Source: The Guardian
By Amel Brahmi
While many have misinterpreted a hadith to mean women can’t enter a mosque, these women are covering progressive topics like sexual violence, abortion, pregnancy loss, domestic violence in their sermons
hen Tasneem Noor got on the stage at the Women’s Mosque of America in Los Angeles, she felt butterflies in her stomach. Facing about fifty women on praying rugs, ready to deliver a sermon – khutba in Arabic – she took a deep breath.
During the prayers, the women would follow Noor’s lead, but several would pray four more times after it ended, to make up for any potentially invalid prayers. That is the result of a 14-century-old disputed hadith that leads some to believe women are forbidden to lead prayers and deliver sermons.
“I don’t mind,” Noor told me later. “Some people function better with rules.”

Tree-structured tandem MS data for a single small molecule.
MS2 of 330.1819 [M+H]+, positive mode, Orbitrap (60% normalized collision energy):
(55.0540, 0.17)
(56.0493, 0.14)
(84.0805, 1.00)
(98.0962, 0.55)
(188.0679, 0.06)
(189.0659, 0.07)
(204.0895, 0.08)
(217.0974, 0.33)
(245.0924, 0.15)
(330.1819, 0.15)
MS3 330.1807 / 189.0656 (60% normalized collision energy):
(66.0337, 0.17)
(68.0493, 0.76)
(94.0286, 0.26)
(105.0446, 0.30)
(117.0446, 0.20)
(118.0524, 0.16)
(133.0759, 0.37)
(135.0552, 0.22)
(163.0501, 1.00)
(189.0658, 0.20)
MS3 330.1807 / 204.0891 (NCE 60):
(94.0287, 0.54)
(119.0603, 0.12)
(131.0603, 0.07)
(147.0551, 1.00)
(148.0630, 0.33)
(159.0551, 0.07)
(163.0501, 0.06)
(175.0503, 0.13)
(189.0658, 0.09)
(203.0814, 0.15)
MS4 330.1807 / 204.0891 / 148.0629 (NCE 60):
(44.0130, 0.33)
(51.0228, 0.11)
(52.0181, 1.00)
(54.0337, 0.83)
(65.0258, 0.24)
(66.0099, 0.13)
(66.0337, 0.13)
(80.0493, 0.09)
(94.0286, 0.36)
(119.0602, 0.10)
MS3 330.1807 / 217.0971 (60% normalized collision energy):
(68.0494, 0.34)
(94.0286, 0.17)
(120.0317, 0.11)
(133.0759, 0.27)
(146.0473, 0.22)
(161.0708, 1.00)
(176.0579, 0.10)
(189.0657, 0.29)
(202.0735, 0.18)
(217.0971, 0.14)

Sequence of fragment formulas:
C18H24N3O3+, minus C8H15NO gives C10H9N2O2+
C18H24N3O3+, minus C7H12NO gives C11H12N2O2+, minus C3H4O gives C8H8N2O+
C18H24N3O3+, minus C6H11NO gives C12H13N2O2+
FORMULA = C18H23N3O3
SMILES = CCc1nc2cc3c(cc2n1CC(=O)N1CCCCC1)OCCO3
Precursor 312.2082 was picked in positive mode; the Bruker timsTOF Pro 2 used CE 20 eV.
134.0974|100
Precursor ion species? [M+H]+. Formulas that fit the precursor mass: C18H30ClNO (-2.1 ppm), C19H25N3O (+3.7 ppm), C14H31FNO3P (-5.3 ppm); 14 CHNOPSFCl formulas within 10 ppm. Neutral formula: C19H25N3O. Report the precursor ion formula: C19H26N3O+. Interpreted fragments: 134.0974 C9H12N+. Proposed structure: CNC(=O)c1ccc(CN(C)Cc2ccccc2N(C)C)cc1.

Noor, 37, is part of a quiet revolution in America: at the all women’s mosque, she was celebrating its five year anniversary of practicing the female imamat, a rare and often controversial practice in Islam.
Women aren’t even allowed to pray in many mosques across the world. In some mosques in the US, women may enter, but are often forced to pray in separate rooms – leading some to call it the “penalty box”. Spiritual leaders who have pushed boundaries – by running mixed congregation mosques or running an LGBTQ mosque – have received death threats.